Chateaubriand – Trip to Italy


Chateaubriand – Trip to Italy, followed by trips to Auvergne and Mont-Blanc: When François-René, Viscount of Chateaubriand, for the first time crowds the soil of Italy, in 1803, it is not occasionally of a stage of the Grand Tour, but to take up his new duties as Secretary of Legation in Rome, with Cardinal Fesch, Bonaparte’s uncle. This first post in diplomacy will be a failure on the professional level: the author of Atala, Rene, the Genius of Christianity, then aged thirty-five, is at the top of his literary glory. Returned to France in 1800, after eight years of exile in London under the Revolution, he now aspires to the career of statesman. His friend Fontanes, close to the First Consul, appointed him to Rome; but the writer will prove himself so undisciplined, even malicious, that the cardinal, exhausted, will dismiss him after six months. A humanist with a passion for history, Chateaubriand will use his vast erudition to explore the Eternal City and the environs of Naples, recording his impressions in a “jumble” of notes, letters and newspaper excerpts that he will never take the time to read. organize into a coherent whole. Thus, with the exception of the Letter to Fontanes and the Ascension of Vesuvius, published in 1804 and 1806 respectively, the Journey to Italy remains a draft that will not appear until much later, in 1827, in an increased volume of the Voyage in Auvergne and travel to Mont Blanc.

Leaving Lyon in May 1803, Chateaubriand crossed the Alps on Mount Cenis, made a stopover in Turin, which he found beautiful but a little sad, and then in Milan, where the gothic of the cathedral seemed to him “to swear with the sun and the manners of Italy “. His coldness vanished while crossing Tuscany and arriving in Rome on June 27, 1803. In the wonder of the first days, he rushed to the Colosseum, the Pantheon, Castel Sant’Angelo, St. Peter’s. On July 2, even before the arrival of his ambassador, he obtained a private audience with the Holy Father. The cardinal takes umbrage and will have many other opportunities to complain about his cumbersome secretary … But Chateaubriand will not tell us anything about these differences. He is also stingy with chronological and biographical details, leaving a hole of several months in his story, which he will not resume until December 10. What he was, and will only reveal in his Memoires d’Outre-tombe, is the tragic death of Pauline de Beaumont, one of his dearest mistresses, who came to join him in Rome. This mourning will color the rest of his stay, transforming the places he visits into deserts of ruins where he meditates on the passage of time, men and empires. At Tivoli, at Villa Adriana, in the cold light of December, he invokes Horace, Tibullus, Virgil, whom he quotes from memory; these poets, who have sung the loss of a loved one, will now serve him as a guide. But at the Vatican Museum, the Capitol or the Doria Gallery, no work will hold him for long. Only Rome in the moonlight seems to be in tune with her pain.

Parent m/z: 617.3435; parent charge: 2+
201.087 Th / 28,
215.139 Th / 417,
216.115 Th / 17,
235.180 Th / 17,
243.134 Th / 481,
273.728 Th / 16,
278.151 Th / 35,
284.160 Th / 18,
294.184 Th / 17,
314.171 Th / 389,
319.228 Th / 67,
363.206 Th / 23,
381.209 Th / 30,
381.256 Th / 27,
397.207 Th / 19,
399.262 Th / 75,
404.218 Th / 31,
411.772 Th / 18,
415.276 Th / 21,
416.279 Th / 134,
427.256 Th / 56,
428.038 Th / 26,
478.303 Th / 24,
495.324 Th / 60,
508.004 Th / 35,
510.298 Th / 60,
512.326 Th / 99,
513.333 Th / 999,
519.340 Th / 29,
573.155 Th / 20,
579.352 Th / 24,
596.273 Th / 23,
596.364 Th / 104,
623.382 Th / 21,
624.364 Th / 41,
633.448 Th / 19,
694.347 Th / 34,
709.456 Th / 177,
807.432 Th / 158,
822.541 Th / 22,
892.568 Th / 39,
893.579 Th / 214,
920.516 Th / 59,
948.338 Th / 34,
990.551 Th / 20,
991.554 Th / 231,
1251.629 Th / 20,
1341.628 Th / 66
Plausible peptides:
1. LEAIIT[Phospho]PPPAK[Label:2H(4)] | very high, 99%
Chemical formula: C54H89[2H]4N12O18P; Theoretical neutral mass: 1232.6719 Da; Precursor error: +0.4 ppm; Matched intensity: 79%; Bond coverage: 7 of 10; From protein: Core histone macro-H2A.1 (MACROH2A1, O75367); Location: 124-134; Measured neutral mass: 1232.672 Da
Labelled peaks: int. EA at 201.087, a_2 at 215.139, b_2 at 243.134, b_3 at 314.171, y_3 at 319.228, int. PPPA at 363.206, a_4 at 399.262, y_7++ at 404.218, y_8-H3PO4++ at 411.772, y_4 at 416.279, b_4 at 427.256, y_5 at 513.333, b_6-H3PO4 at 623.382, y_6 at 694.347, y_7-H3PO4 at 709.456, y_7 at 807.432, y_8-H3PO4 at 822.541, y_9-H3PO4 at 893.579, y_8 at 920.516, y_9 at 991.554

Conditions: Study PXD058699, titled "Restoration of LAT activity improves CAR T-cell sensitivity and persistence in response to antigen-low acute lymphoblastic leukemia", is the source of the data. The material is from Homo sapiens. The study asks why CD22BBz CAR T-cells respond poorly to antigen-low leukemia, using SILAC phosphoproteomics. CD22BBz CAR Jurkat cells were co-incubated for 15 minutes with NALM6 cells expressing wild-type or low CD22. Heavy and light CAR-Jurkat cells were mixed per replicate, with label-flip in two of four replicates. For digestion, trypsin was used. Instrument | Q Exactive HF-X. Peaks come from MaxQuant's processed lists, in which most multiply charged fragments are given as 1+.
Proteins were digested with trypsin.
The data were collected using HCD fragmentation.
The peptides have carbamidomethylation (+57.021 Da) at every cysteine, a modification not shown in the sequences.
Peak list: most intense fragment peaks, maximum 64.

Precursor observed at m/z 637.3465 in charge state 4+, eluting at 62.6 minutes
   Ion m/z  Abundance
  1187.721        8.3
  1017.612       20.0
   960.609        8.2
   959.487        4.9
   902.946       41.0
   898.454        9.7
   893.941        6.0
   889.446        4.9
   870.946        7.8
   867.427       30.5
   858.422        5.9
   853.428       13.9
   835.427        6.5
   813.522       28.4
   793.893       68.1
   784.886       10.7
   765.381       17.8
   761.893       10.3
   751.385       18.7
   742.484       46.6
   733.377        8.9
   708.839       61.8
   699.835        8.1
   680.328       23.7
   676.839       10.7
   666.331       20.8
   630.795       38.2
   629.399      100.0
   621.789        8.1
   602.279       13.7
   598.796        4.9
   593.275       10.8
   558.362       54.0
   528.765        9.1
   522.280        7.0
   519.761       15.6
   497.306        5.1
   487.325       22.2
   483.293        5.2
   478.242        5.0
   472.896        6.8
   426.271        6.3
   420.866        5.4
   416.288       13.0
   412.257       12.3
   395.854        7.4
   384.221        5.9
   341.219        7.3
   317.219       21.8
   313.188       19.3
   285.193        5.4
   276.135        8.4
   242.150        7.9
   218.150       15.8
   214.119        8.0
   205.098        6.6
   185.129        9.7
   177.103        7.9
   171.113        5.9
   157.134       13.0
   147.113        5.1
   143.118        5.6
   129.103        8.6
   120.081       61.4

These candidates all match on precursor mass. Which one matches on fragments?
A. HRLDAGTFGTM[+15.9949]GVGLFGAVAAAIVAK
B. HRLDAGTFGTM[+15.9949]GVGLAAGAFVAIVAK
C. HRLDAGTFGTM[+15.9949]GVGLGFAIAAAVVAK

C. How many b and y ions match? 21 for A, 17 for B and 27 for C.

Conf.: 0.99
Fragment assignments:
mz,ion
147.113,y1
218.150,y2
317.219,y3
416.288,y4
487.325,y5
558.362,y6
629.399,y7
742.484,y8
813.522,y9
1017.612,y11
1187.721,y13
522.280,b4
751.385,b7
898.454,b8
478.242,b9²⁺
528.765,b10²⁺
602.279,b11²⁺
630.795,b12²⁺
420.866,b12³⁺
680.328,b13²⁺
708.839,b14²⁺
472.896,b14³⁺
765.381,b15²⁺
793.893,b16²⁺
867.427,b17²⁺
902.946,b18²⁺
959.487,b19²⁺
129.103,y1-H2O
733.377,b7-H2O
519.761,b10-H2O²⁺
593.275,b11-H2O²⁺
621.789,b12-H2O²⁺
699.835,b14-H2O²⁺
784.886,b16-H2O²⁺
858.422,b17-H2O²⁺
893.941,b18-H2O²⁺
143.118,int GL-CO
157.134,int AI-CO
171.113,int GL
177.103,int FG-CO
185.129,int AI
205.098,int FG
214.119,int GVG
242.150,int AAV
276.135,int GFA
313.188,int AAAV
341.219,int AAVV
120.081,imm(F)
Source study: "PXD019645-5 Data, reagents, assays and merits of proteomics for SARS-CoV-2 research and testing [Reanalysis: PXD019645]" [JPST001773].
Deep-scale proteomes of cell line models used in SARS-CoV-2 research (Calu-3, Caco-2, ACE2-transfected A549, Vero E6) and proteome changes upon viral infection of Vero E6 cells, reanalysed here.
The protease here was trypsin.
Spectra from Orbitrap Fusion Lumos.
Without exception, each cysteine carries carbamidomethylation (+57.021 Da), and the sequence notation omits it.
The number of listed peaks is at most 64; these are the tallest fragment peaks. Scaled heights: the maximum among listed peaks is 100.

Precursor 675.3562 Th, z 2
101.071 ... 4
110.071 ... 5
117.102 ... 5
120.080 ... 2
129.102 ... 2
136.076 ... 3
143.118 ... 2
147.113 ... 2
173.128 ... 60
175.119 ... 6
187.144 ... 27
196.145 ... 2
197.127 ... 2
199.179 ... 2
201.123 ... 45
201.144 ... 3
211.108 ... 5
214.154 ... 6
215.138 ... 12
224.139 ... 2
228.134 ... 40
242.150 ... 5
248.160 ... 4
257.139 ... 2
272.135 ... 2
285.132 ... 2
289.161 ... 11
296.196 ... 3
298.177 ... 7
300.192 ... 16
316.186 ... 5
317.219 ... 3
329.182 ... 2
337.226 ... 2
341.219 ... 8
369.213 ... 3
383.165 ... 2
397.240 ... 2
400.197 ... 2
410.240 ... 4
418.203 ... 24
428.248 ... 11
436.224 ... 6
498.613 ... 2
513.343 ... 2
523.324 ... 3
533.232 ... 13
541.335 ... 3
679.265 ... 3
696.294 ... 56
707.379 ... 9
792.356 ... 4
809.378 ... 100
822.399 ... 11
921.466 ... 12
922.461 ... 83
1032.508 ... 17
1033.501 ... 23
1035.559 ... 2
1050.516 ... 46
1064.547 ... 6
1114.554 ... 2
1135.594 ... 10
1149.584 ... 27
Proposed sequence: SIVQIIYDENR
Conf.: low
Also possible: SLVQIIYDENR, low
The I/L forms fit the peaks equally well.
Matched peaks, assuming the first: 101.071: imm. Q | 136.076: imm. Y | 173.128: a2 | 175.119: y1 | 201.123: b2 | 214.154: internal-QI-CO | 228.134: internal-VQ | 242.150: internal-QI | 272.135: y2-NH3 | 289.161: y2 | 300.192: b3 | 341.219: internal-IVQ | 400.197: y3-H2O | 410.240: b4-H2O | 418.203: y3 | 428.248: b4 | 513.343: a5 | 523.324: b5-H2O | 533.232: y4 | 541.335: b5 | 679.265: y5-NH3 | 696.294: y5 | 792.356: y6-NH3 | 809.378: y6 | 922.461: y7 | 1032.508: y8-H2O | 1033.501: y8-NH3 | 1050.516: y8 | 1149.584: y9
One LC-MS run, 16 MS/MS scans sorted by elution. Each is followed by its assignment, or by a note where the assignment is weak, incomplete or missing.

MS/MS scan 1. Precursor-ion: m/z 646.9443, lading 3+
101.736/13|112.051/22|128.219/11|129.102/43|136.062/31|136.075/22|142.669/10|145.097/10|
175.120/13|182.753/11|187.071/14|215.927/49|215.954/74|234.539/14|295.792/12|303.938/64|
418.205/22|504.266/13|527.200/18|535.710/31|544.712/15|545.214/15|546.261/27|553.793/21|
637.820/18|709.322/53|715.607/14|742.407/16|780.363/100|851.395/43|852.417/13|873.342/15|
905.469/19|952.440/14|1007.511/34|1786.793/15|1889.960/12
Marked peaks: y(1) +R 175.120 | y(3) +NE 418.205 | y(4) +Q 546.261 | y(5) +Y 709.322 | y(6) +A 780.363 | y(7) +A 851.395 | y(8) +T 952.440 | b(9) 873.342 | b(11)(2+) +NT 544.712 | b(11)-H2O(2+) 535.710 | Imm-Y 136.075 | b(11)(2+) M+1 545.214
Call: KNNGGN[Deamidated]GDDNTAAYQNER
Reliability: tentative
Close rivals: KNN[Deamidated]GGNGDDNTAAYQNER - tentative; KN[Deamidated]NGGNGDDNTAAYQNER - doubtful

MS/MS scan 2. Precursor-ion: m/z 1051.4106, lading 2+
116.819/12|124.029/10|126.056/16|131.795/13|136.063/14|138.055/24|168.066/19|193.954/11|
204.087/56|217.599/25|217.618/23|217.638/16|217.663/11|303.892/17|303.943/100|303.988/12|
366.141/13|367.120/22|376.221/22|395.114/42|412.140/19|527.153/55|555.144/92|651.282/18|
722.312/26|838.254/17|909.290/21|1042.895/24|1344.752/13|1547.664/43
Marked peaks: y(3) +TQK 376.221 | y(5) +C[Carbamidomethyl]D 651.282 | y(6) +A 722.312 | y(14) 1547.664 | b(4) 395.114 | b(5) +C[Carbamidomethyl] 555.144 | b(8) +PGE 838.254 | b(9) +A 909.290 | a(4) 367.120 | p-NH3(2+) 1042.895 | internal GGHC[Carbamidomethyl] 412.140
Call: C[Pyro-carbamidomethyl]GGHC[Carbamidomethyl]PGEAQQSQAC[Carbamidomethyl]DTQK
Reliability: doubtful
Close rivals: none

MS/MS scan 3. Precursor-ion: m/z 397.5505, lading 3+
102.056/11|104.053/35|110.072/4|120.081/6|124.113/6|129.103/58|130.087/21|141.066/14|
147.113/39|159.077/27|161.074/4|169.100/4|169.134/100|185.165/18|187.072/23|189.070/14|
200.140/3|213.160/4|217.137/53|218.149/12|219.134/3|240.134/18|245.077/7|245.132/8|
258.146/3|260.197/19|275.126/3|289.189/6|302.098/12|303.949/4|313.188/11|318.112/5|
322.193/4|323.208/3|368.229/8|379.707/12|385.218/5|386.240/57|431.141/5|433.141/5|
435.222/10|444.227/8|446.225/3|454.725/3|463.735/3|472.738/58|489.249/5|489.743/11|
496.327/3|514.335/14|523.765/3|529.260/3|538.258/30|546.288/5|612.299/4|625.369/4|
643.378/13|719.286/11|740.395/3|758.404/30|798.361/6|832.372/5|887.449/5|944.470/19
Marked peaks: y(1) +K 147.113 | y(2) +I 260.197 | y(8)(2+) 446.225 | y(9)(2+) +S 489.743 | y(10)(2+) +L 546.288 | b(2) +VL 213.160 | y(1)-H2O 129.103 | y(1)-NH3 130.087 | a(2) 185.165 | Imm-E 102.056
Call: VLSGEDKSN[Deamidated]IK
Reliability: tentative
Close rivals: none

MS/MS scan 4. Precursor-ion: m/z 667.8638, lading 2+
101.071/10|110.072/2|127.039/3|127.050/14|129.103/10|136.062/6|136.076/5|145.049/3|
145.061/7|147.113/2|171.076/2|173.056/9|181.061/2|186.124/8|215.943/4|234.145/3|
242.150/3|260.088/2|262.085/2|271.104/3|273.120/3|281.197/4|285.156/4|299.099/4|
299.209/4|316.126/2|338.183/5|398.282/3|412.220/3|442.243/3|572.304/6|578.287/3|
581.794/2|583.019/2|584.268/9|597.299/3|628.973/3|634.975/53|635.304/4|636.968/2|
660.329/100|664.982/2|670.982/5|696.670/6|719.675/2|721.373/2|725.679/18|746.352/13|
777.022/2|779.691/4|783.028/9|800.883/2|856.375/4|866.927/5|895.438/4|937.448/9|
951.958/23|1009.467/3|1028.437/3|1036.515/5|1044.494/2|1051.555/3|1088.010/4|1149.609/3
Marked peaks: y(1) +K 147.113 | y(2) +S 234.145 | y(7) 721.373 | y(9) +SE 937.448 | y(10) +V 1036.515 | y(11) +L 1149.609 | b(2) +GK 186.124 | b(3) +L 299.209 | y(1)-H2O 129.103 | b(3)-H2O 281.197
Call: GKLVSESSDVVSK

On December 30, 1803, he left for Naples, which disappointed him at first sight. However, a few days later, inspired by the Dantesque landscape of Vesuvius, he brilliantly describes the shimmering colors of the lava and the deep rumor of the abyss on which he meditates on his life and destiny. Leaving this infernal place, he finally reaches Herculaneum and Pompeii, which archaeological excavations are revealing. The Journey to Italy ends with the famous Letter to Fontanes, where Chateaubriand, recovering all the impetus of his poetic genius, evokes the “inconceivable grandeur” of the Roman campaigns bathed in a light worthy of the paintings of Lorrain.

If Italy is undoubtedly a place of memory, if Auvergne, which he visits in 1805, is itself a land steeped in history, it is quite different from the Alps, which leave it … ice. So his Voyage au Mont-Blanc, first published in 1806, will cause scandal: the writer, born on the shores of the Atlantic, is reproached for being insensitive to the greatest monument of the nature. For Chateaubriand, in fact, the mountains, seen from close up, do not lift the soul, they oppress it (no offense to Rousseau), and if it grants them a certain majesty, it is only by far when they appear on the horizon, as in the sublime landscapes of the French school of Rome. (* Victor-L Tapié, Chateaubriand by himself (Threshold 1965), 17. ** Juan Rigoli, The Voyage in reverse.Magnes de Chateaubriand (Droz 2005), 23.)

Sold By: Steven Kendy PIERRE